How to Adapt to Kenyan Culture

Cootie Catchers and Male Advances in Kenya. How to Adapt to Kenyan Culture

Karibu, Kenya! I’ve been here for about three weeks now, and it has been a journey. I have an internship at a primary school in Kakamega, a city in the Western province—and it is unlike anything I have ever seen before. It rains pretty much every day, and there is lush green landscape as far as the eye can see. In the city, buildings are dilapidated and falling apart. There are men on the side of the road in packs, looking listless. Street vendors sell anything you could possibly think of on the side of the main road. Women walk with baskets and bags balanced perfectly on their heads. In many ways, Kenyan culture is what I expected. However, I did not expect to feel so conspicuous. For my first time to Africa, I’m just pleased at my survival thus far.

This is no place for the demure, especially if you are a mzungu (a white person). To clarify, I am not “white” by American standards—but in Kenya, no matter what your ethnicity, you will most likely be labeled a mzungu. People will shout this word at you in the streets, children will whisper it in awe as you walk by, do not be alarmed. At first, you will feel incredibly out of place. But, soon, you’ll let it roll right off your shoulders, head up, eyes forward, as you ignore all the people clamoring for you to buy something or hop on their motorbike. One thing to remember is that being a mzungu, to the majority of Kenyans, means you have a big dollar sign tattooed on your forehead. Even if you are a poor college student (like me).

So, to avoid getting ripped off and paying twice the actual price for something, here are some tips:

Learn some Swahili

I mean words like habari yako (how are you) and asante (thank you). Even if you’ve never been to Kenya, you might give off the impression that you’ve been around before if you start off the conversation in Swahili.

Don’t dress like a mzungu

The majority of Kenyan culture is fairly conservative. Where I live in Kakamega, women in trousers are rare. Cleavage is unheard of. Respect these cultural norms in the way you dress, and it will pay off in your interactions. I don’t leave the house in anything but a long skirt, and a top that covers at least my shoulders.

Haggle like it’s your job

Whatever price the shopkeeper/taxi driver/street vendor gives you, assume it is considerably higher than the legitimate price. Even if you don’t know how to haggle, just pretend. Keep your poker face on.

Don’t pay for directions

Sometimes, when you ask for directions, the person who gives them to you might say something like “10 shillings.” It is not some Kenyan norm or common practice to give someone money for giving you directions. Don’t buy it.

Exude confidence

Always walk and talk with confidence. There’s nothing worse than obvious vulnerability here. As a woman who just reaches over five feet, I learned this the hard way. It’s not rude to just stare ahead and not look at someone when they shout to you. Be wary of your eye contact and whom you smile at. This is not only a financial precaution, but also a safety one.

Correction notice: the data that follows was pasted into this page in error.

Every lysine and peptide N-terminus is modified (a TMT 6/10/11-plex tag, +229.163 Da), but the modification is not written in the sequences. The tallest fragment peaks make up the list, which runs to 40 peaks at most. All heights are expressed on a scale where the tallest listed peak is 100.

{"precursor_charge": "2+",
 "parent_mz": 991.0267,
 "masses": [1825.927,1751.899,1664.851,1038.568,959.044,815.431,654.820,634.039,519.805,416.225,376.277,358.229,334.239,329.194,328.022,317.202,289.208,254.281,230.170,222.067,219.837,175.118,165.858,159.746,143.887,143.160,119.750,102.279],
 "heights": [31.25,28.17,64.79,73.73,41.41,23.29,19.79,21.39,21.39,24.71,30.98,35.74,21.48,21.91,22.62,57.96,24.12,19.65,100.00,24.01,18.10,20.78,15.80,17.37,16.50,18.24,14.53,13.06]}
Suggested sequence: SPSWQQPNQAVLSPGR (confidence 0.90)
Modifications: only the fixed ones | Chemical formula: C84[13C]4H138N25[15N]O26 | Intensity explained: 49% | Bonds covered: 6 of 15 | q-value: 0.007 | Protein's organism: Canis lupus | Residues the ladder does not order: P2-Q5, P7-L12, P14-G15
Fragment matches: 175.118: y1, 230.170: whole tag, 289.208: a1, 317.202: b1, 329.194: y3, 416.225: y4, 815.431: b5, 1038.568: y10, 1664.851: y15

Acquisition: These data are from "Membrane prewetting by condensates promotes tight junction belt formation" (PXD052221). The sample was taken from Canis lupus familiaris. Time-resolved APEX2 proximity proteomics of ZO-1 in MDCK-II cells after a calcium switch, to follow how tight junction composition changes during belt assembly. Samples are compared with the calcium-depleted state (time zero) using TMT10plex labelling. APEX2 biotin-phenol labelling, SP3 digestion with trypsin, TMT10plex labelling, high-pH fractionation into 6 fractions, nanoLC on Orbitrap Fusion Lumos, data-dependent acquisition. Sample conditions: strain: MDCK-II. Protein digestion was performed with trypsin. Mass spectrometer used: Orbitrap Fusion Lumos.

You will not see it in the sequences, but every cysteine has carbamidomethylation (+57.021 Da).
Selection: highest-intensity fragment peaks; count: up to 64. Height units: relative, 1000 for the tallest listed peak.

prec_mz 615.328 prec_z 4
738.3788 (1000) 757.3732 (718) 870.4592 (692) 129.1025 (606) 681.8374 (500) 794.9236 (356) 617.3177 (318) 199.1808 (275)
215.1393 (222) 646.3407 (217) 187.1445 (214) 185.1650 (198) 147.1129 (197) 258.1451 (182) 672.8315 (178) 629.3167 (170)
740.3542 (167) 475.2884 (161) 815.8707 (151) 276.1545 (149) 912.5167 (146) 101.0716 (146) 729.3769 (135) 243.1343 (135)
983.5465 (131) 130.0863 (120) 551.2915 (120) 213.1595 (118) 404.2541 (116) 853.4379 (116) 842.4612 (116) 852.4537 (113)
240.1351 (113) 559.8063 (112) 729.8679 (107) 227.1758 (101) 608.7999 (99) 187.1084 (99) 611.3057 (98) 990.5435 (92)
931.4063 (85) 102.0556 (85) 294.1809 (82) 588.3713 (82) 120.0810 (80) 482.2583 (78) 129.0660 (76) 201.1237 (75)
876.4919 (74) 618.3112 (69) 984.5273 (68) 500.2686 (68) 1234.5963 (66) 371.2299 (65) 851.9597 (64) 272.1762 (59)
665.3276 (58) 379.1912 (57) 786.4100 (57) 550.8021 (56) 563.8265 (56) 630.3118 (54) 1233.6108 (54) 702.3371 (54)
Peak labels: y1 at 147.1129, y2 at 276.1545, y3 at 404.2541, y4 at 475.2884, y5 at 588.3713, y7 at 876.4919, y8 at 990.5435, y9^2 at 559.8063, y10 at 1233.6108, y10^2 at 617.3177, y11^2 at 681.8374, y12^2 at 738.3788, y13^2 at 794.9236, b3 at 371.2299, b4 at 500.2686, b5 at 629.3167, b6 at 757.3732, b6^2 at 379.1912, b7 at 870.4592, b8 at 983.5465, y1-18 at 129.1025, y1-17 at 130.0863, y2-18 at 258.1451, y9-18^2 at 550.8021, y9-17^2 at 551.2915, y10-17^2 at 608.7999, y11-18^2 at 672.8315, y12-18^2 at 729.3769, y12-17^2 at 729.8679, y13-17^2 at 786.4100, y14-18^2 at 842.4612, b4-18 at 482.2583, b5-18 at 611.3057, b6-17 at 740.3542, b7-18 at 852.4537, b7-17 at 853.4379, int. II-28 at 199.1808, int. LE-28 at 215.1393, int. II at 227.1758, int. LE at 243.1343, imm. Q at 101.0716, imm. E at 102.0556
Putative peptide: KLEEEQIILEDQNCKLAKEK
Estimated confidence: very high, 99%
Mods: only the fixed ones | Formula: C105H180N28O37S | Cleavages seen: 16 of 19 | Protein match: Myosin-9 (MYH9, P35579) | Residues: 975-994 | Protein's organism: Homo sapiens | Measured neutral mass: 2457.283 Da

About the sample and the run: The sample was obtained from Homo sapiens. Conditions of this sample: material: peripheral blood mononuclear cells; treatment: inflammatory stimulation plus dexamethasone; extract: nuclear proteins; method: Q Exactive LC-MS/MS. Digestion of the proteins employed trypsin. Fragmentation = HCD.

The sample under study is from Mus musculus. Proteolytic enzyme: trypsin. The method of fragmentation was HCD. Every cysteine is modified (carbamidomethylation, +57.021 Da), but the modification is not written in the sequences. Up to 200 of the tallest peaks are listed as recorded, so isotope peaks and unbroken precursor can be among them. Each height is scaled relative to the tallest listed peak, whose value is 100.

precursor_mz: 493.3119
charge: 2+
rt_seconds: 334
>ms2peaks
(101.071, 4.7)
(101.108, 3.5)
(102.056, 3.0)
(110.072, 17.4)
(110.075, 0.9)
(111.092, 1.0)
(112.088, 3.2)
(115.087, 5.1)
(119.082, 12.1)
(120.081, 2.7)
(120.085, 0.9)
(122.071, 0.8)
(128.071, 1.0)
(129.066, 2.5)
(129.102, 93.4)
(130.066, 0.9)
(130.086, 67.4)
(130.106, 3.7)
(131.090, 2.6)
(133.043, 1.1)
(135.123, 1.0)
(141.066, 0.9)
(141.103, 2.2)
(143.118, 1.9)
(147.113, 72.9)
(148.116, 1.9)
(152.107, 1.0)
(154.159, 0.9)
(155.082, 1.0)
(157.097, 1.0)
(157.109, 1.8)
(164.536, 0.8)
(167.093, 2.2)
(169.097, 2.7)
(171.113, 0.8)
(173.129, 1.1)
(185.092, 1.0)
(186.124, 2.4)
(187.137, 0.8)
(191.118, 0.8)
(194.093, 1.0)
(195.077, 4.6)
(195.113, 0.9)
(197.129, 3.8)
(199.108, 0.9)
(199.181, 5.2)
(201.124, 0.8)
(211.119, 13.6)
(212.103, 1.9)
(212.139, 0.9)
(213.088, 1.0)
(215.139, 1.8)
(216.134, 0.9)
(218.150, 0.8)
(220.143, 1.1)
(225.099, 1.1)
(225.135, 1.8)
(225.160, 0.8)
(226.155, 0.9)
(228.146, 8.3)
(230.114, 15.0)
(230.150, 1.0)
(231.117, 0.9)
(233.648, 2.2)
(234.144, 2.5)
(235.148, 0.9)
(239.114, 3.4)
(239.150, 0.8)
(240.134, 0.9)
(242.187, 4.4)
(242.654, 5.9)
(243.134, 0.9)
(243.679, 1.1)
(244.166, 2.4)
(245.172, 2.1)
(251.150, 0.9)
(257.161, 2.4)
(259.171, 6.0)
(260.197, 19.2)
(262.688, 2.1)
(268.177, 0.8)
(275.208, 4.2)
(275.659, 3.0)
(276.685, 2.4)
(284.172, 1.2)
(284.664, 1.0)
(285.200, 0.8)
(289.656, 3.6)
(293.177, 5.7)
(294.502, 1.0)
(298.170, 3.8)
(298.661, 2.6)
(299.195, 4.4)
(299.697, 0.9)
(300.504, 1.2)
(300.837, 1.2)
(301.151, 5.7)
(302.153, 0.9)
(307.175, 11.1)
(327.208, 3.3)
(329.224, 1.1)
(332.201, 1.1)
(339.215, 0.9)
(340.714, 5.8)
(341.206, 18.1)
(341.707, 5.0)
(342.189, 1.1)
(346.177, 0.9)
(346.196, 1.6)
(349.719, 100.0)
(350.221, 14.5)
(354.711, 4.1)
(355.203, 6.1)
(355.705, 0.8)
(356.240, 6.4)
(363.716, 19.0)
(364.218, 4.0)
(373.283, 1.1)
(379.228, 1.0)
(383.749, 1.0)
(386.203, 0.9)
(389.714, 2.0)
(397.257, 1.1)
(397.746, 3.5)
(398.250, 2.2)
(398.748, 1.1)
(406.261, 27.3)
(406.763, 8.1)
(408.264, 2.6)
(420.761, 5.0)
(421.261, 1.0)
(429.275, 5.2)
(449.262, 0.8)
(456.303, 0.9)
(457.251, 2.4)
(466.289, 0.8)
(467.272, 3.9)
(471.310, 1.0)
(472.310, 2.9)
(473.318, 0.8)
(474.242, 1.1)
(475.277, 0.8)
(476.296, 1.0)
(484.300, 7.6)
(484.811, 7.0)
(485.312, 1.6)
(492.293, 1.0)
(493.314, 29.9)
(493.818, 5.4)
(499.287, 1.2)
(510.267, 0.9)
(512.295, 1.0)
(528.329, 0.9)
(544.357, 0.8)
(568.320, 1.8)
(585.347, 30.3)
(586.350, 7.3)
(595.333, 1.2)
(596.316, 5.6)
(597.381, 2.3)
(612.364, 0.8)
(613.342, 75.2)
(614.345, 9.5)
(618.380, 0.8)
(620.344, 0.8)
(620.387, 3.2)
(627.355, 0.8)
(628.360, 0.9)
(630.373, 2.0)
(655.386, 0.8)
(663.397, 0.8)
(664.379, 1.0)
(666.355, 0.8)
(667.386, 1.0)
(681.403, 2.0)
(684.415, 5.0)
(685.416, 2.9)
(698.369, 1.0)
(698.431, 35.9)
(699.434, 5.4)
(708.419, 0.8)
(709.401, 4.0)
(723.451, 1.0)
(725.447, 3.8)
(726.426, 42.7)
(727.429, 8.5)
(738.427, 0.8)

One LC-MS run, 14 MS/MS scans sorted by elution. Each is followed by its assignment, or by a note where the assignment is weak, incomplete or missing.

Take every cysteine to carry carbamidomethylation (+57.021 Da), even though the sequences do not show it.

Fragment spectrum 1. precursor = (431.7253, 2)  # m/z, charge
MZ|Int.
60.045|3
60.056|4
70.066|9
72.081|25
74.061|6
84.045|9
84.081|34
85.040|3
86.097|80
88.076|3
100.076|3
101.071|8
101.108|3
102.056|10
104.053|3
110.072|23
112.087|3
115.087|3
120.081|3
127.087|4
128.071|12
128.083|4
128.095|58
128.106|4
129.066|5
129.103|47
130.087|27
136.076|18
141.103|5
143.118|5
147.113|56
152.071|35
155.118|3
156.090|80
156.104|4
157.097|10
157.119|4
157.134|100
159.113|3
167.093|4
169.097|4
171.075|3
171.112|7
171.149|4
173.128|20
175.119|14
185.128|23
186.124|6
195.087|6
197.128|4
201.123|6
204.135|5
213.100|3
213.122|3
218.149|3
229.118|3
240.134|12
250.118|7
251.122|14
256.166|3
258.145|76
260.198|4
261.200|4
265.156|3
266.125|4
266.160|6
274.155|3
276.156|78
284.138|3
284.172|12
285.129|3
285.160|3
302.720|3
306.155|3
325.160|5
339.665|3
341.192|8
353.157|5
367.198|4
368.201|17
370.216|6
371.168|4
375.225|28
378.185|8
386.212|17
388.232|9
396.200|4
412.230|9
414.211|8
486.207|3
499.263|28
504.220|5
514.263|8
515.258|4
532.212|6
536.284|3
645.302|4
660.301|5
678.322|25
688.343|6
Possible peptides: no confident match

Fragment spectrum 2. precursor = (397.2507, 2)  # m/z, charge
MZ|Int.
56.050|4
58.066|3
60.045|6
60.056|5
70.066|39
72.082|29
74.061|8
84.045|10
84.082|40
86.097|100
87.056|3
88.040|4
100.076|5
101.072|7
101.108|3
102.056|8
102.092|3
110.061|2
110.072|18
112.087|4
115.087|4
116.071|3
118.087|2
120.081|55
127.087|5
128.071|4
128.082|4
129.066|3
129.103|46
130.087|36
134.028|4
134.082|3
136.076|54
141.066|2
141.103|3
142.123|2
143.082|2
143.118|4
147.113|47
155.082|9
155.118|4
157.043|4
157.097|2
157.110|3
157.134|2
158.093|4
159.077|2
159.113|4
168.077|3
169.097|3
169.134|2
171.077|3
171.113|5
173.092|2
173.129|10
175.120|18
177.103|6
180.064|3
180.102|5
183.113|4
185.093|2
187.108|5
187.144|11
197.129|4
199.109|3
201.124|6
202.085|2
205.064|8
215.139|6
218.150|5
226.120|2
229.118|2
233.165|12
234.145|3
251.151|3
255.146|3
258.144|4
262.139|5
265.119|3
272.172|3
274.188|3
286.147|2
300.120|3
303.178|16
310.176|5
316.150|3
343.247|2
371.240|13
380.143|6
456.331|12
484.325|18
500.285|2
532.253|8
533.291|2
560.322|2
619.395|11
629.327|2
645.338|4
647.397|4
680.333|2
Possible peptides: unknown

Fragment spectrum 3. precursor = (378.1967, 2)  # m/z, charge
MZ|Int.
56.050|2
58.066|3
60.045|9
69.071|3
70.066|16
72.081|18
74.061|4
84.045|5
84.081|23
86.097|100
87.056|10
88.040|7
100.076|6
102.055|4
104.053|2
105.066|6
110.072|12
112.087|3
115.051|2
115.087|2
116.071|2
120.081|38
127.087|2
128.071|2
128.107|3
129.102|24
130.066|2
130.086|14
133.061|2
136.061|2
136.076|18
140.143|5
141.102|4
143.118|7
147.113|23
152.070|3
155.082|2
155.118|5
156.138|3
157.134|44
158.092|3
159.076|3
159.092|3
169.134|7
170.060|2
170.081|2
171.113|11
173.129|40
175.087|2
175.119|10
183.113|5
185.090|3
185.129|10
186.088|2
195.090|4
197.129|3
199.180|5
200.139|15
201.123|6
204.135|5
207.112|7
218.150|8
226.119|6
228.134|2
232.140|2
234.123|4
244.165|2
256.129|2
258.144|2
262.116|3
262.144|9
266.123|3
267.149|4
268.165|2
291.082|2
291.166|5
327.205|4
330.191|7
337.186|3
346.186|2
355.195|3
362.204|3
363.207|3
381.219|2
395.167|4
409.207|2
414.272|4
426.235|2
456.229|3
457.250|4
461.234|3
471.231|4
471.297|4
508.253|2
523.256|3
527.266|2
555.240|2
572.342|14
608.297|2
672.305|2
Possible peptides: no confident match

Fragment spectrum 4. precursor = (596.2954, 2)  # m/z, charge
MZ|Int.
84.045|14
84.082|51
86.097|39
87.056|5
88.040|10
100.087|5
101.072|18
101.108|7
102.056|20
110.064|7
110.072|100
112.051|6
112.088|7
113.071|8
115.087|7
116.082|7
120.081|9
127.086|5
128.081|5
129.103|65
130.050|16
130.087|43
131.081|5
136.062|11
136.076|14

That’s it for right now. I am off to write lessons by gas lamp—the power is out frequently here, as I’ve learned. Asante sana, marafiki!

How to Respect Kenyan Culture

 

How to Adapt to Kenyan Culture top photo by Tarn Hildreth on Unsplash

About Nadine Ajaka

AvatarNadine Ajaka served as a volunteer in Kenya and a Fulbright scholar in Jordan.

5 thoughts on “How to Adapt to Kenyan Culture

  1. Avatar
    ritah
    April 3, 2013
    Reply

    am very sorry for that..its too sad that people always like taking advantage of others..but that God u made it..

  2. Avatar
    October 25, 2011
    Reply

    Sorry Samatha that is the big town “Nairobi” even the locals are robbed and what Nadine says is tru and another advice thou prefer “Mashabani” village than large town is cool. Next time visit the coastal region especially Malindi you will love it. Karibuni Tena

  3. Avatar
    Samantha
    August 21, 2011
    Reply

    Such great advice! I wish i had known all of this before coming to Kenya. I’ve been living in the slums of Nairobi (Kariobangi) for 3 months now and am a white female from Canada.

    It’s extremely difficult to make friends as the majority of the people living here either see you as a symbol of money or sex. In up country where you are this is probably not as large of a problem but in Nairobi theft is a huge concern. I myself have been robbed twice now, so be careful if you’re ever in the city. Hide your money in different locations!

    Enjoy your stay!

  4. Avatar
    Geoff
    July 29, 2011
    Reply

    Found your article while searching for something else. I used to live in Kakamega, at Kefinco. It is a very nice spot, and i much prefer the weather there to Nairobi. I used to play with Nzenze at Club Westlife. Pop in there some Friday or Saturday night and mention Geoff on the trumpet. He will remember.

  5. Avatar
    Sheillah
    July 20, 2011
    Reply

    You are such a confident lady, keep the fire burning.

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